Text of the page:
• Paragraph 2: Make the case for why the company should hire you, including why your skills, experience and interests make you uniquely qualified for the job.
    • Conclusion: Thank the reader and say when you’ll follow up.

Tailor each cover letter to the specific position and company to which you’re applying. Keep it to one page and use business letter formatting. Before you send it, have at least one other person edit it.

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4. Ask for references

Many employers request a list of references they can call before they hire you. A reference is someone who can vouch for the quality of your work. Ideally, they’ll be people you’ve worked with professionally, including former bosses, colleagues and clients. You could use mentors and teachers, too.

Ask before you send anyone’s name to a prospective employer. Once everyone agrees, make sure you have their contact information to pass along.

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5. Complete and submit the application

This part will be relatively straightforward once you’ve created your resume, written the cover letter and identified references. Depending on the job, you’ll submit the application online, via email or in person. As with resumes and cover letters, proofread your application first.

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6. Follow up with the employer

Here, you want to strike a balance between crickets and incessant phone calls. Wait a week before following up as a general rule, but take a cue from the employer. For instance, if recruiters tell you they’ll be in touch in two weeks, wait that long before following up. If the job description says, “No phone calls, please,” respect that.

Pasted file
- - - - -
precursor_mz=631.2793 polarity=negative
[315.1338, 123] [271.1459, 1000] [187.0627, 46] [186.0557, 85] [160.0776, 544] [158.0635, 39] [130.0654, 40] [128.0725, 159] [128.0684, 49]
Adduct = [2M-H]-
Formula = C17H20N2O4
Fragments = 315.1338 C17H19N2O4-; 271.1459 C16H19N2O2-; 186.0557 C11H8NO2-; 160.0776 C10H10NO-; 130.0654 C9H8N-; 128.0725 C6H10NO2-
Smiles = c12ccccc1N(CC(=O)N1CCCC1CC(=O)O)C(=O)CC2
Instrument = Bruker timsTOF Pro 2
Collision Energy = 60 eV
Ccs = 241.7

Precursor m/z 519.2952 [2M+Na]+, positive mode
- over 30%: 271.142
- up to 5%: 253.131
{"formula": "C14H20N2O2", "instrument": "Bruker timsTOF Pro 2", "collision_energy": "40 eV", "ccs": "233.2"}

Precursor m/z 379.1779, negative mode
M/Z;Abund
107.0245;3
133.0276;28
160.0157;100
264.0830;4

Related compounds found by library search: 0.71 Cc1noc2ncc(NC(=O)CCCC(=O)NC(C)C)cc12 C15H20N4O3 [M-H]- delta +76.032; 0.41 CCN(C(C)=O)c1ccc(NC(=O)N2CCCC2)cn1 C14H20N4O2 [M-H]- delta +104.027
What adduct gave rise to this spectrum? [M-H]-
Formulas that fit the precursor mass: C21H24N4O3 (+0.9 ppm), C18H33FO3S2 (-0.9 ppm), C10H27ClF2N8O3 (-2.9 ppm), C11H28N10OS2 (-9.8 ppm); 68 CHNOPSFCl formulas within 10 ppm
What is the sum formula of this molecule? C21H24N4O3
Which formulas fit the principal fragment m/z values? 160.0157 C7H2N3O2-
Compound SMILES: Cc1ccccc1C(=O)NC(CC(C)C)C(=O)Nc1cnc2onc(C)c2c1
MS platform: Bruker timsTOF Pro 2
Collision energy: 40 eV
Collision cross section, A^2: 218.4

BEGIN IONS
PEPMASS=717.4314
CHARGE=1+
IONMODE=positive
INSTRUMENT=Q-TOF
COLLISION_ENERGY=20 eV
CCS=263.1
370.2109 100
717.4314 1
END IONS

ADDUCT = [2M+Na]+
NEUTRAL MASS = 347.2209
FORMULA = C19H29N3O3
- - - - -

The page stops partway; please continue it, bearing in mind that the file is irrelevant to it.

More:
If and when you do reach out, send an email or call. If you don’t hear back within a few days, reach out using the opposite form of communication. If you call and leave a message but don’t hear back from the hiring manager, email to ensure he or she received your message.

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7. Interview

It’s normal not to interview for every job you apply for. When you’re invited to interview, either in person or on the phone, prepare by researching the company and the individuals who’ll be interviewing you. Practice answers to common interview questions and plan a few questions that you can ask the interviewers. This will highlight your interest in the company and how your thought patterns work.

After the interview, send a handwritten note or email to each of your interviewers. Then it’s time to wait or start from step one. You might need to repeat these steps several times, but with patience and persistence, you’ll land a position you’re excited about.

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Teddy is a personal finance writer at NerdWallet. Her work has been featured by The Associated Press, USA Today and Reuters.